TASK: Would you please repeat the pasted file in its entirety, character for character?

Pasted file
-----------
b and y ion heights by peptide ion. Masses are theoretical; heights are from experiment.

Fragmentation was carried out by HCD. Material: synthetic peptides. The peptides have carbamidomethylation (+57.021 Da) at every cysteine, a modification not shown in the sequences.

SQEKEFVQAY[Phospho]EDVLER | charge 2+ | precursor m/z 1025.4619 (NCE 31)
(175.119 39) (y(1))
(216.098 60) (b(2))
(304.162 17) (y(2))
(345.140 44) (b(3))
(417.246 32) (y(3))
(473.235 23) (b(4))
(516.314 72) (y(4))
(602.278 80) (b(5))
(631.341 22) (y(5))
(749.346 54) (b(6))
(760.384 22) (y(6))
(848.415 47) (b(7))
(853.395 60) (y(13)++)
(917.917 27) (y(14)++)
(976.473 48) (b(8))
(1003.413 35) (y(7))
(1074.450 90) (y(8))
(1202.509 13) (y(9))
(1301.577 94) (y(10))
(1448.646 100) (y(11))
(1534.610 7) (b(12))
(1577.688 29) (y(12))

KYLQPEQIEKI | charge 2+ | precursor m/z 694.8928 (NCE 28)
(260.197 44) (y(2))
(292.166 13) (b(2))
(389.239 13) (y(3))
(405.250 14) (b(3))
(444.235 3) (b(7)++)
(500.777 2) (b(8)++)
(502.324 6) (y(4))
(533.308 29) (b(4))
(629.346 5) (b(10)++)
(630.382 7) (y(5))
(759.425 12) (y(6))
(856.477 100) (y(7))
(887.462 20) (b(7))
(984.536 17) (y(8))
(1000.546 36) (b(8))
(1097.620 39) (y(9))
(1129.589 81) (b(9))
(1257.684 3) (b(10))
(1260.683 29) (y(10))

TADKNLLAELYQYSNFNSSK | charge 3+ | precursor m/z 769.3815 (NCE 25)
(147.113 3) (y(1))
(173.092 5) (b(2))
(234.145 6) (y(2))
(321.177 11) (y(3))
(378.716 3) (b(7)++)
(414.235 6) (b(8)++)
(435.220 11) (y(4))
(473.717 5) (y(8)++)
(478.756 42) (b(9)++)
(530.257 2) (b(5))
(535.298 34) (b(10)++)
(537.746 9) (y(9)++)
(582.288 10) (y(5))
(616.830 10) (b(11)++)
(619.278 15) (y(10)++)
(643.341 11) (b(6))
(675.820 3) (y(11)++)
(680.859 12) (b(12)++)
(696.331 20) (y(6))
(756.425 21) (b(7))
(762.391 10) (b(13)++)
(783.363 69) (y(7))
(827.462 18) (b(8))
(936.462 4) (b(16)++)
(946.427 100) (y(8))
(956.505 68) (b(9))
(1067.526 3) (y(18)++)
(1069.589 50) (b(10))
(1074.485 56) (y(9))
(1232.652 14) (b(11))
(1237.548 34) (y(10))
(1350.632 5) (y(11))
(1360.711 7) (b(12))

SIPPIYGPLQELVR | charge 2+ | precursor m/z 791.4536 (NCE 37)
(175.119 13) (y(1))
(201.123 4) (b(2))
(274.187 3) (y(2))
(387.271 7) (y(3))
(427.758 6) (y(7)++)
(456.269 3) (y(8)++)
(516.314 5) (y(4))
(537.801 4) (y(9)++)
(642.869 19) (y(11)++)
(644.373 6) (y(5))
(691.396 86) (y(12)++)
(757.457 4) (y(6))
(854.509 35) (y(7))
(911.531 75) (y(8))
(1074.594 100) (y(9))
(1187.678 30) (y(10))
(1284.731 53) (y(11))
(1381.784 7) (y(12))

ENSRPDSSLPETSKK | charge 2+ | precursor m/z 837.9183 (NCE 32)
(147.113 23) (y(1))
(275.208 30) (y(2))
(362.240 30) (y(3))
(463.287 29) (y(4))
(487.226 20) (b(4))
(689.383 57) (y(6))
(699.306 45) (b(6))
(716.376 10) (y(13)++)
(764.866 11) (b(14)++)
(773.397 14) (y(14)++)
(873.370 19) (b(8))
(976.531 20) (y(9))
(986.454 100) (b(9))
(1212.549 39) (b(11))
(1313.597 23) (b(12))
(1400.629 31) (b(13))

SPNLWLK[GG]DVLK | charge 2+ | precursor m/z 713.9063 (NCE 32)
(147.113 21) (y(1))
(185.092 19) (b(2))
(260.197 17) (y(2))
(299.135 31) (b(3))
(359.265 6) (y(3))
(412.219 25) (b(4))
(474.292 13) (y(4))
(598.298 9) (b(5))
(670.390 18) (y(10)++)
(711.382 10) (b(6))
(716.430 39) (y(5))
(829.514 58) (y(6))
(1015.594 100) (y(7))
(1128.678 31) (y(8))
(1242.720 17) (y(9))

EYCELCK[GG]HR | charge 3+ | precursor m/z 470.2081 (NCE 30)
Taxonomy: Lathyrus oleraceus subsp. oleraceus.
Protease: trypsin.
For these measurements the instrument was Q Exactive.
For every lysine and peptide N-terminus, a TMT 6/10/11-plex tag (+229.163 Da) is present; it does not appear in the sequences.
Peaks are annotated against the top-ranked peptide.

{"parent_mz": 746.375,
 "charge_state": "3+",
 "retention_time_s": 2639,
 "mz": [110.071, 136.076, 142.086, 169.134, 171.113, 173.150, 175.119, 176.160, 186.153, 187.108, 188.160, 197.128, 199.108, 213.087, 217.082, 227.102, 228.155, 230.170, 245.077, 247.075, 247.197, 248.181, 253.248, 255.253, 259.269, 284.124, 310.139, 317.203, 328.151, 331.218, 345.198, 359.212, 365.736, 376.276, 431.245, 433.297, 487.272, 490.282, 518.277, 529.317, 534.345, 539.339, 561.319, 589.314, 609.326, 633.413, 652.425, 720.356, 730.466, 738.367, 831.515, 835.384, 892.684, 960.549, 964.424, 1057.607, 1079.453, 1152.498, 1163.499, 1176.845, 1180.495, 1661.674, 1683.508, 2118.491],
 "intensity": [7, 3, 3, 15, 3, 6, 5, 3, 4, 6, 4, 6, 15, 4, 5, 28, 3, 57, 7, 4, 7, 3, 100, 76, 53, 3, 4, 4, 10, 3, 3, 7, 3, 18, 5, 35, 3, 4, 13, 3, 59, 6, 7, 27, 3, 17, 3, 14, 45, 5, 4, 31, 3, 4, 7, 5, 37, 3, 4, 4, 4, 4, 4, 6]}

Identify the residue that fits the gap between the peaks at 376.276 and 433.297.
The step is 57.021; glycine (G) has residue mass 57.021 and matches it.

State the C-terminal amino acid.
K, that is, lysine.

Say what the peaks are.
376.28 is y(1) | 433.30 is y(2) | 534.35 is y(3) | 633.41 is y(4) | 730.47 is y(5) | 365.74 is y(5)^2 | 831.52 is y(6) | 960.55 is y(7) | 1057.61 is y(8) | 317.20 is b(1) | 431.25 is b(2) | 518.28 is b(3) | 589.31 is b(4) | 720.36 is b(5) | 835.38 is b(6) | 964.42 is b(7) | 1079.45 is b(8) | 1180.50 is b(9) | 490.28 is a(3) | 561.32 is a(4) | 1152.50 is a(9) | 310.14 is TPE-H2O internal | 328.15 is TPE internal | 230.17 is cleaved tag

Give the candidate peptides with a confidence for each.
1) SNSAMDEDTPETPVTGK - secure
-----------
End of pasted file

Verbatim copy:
b and y ion heights by peptide ion. Masses are theoretical; heights are from experiment.

Fragmentation was carried out by HCD. Material: synthetic peptides. The peptides have carbamidomethylation (+57.021 Da) at every cysteine, a modification not shown in the sequences.

SQEKEFVQAY[Phospho]EDVLER | charge 2+ | precursor m/z 1025.4619 (NCE 31)
(175.119 39) (y(1))
(216.098 60) (b(2))
(304.162 17) (y(2))
(345.140 44) (b(3))
(417.246 32) (y(3))
(473.235 23) (b(4))
(516.314 72) (y(4))
(602.278 80) (b(5))
(631.341 22) (y(5))
(749.346 54) (b(6))
(760.384 22) (y(6))
(848.415 47) (b(7))
(853.395 60) (y(13)++)
(917.917 27) (y(14)++)
(976.473 48) (b(8))
(1003.413 35) (y(7))
(1074.450 90) (y(8))
(1202.509 13) (y(9))
(1301.577 94) (y(10))
(1448.646 100) (y(11))
(1534.610 7) (b(12))
(1577.688 29) (y(12))

KYLQPEQIEKI | charge 2+ | precursor m/z 694.8928 (NCE 28)
(260.197 44) (y(2))
(292.166 13) (b(2))
(389.239 13) (y(3))
(405.250 14) (b(3))
(444.235 3) (b(7)++)
(500.777 2) (b(8)++)
(502.324 6) (y(4))
(533.308 29) (b(4))
(629.346 5) (b(10)++)
(630.382 7) (y(5))
(759.425 12) (y(6))
(856.477 100) (y(7))
(887.462 20) (b(7))
(984.536 17) (y(8))
(1000.546 36) (b(8))
(1097.620 39) (y(9))
(1129.589 81) (b(9))
(1257.684 3) (b(10))
(1260.683 29) (y(10))

TADKNLLAELYQYSNFNSSK | charge 3+ | precursor m/z 769.3815 (NCE 25)
(147.113 3) (y(1))
(173.092 5) (b(2))
(234.145 6) (y(2))
(321.177 11) (y(3))
(378.716 3) (b(7)++)
(414.235 6) (b(8)++)
(435.220 11) (y(4))
(473.717 5) (y(8)++)
(478.756 42) (b(9)++)
(530.257 2) (b(5))
(535.298 34) (b(10)++)
(537.746 9) (y(9)++)
(582.288 10) (y(5))
(616.830 10) (b(11)++)
(619.278 15) (y(10)++)
(643.341 11) (b(6))
(675.820 3) (y(11)++)
(680.859 12) (b(12)++)
(696.331 20) (y(6))
(756.425 21) (b(7))
(762.391 10) (b(13)++)
(783.363 69) (y(7))
(827.462 18) (b(8))
(936.462 4) (b(16)++)
(946.427 100) (y(8))
(956.505 68) (b(9))
(1067.526 3) (y(18)++)
(1069.589 50) (b(10))
(1074.485 56) (y(9))
(1232.652 14) (b(11))
(1237.548 34) (y(10))
(1350.632 5) (y(11))
(1360.711 7) (b(12))

SIPPIYGPLQELVR | charge 2+ | precursor m/z 791.4536 (NCE 37)
(175.119 13) (y(1))
(201.123 4) (b(2))
(274.187 3) (y(2))
(387.271 7) (y(3))
(427.758 6) (y(7)++)
(456.269 3) (y(8)++)
(516.314 5) (y(4))
(537.801 4) (y(9)++)
(642.869 19) (y(11)++)
(644.373 6) (y(5))
(691.396 86) (y(12)++)
(757.457 4) (y(6))
(854.509 35) (y(7))
(911.531 75) (y(8))
(1074.594 100) (y(9))
(1187.678 30) (y(10))
(1284.731 53) (y(11))
(1381.784 7) (y(12))

ENSRPDSSLPETSKK | charge 2+ | precursor m/z 837.9183 (NCE 32)
(147.113 23) (y(1))
(275.208 30) (y(2))
(362.240 30) (y(3))
(463.287 29) (y(4))
(487.226 20) (b(4))
(689.383 57) (y(6))
(699.306 45) (b(6))
(716.376 10) (y(13)++)
(764.866 11) (b(14)++)
(773.397 14) (y(14)++)
(873.370 19) (b(8))
(976.531 20) (y(9))
(986.454 100) (b(9))
(1212.549 39) (b(11))
(1313.597 23) (b(12))
(1400.629 31) (b(13))

SPNLWLK[GG]DVLK | charge 2+ | precursor m/z 713.9063 (NCE 32)
(147.113 21) (y(1))
(185.092 19) (b(2))
(260.197 17) (y(2))
(299.135 31) (b(3))
(359.265 6) (y(3))
(412.219 25) (b(4))
(474.292 13) (y(4))
(598.298 9) (b(5))
(670.390 18) (y(10)++)
(711.382 10) (b(6))
(716.430 39) (y(5))
(829.514 58) (y(6))
(1015.594 100) (y(7))
(1128.678 31) (y(8))
(1242.720 17) (y(9))

EYCELCK[GG]HR | charge 3+ | precursor m/z 470.2081 (NCE 30)
Taxonomy: Lathyrus oleraceus subsp. oleraceus.
Protease: trypsin.
For these measurements the instrument was Q Exactive.
For every lysine and peptide N-terminus, a TMT 6/10/11-plex tag (+229.163 Da) is present; it does not appear in the sequences.
Peaks are annotated against the top-ranked peptide.

{"parent_mz": 746.375,
 "charge_state": "3+",
 "retention_time_s": 2639,
 "mz": [110.071, 136.076, 142.086, 169.134, 171.113, 173.150, 175.119, 176.160, 186.153, 187.108, 188.160, 197.128, 199.108, 213.087, 217.082, 227.102, 228.155, 230.170, 245.077, 247.075, 247.197, 248.181, 253.248, 255.253, 259.269, 284.124, 310.139, 317.203, 328.151, 331.218, 345.198, 359.212, 365.736, 376.276, 431.245, 433.297, 487.272, 490.282, 518.277, 529.317, 534.345, 539.339, 561.319, 589.314, 609.326, 633.413, 652.425, 720.356, 730.466, 738.367, 831.515, 835.384, 892.684, 960.549, 964.424, 1057.607, 1079.453, 1152.498, 1163.499, 1176.845, 1180.495, 1661.674, 1683.508, 2118.491],
 "intensity": [7, 3, 3, 15, 3, 6, 5, 3, 4, 6, 4, 6, 15, 4, 5, 28, 3, 57, 7, 4, 7, 3, 100, 76, 53, 3, 4, 4, 10, 3, 3, 7, 3, 18, 5, 35, 3, 4, 13, 3, 59, 6, 7, 27, 3, 17, 3, 14, 45, 5, 4, 31, 3, 4, 7, 5, 37, 3, 4, 4, 4, 4, 4, 6]}

Identify the residue that fits the gap between the peaks at 376.276 and 433.297.
The step is 57.021; glycine (G) has residue mass 57.021 and matches it.

State the C-terminal amino acid.
K, that is, lysine.

Say what the peaks are.
376.28 is y(1) | 433.30 is y(2) | 534.35 is y(3) | 633.41 is y(4) | 730.47 is y(5) | 365.74 is y(5)^2 | 831.52 is y(6) | 960.55 is y(7) | 1057.61 is y(8) | 317.20 is b(1) | 431.25 is b(2) | 518.28 is b(3) | 589.31 is b(4) | 720.36 is b(5) | 835.38 is b(6) | 964.42 is b(7) | 1079.45 is b(8) | 1180.50 is b(9) | 490.28 is a(3) | 561.32 is a(4) | 1152.50 is a(9) | 310.14 is TPE-H2O internal | 328.15 is TPE internal | 230.17 is cleaved tag

Give the candidate peptides with a confidence for each.
1) SNSAMDEDTPETPVTGK - secure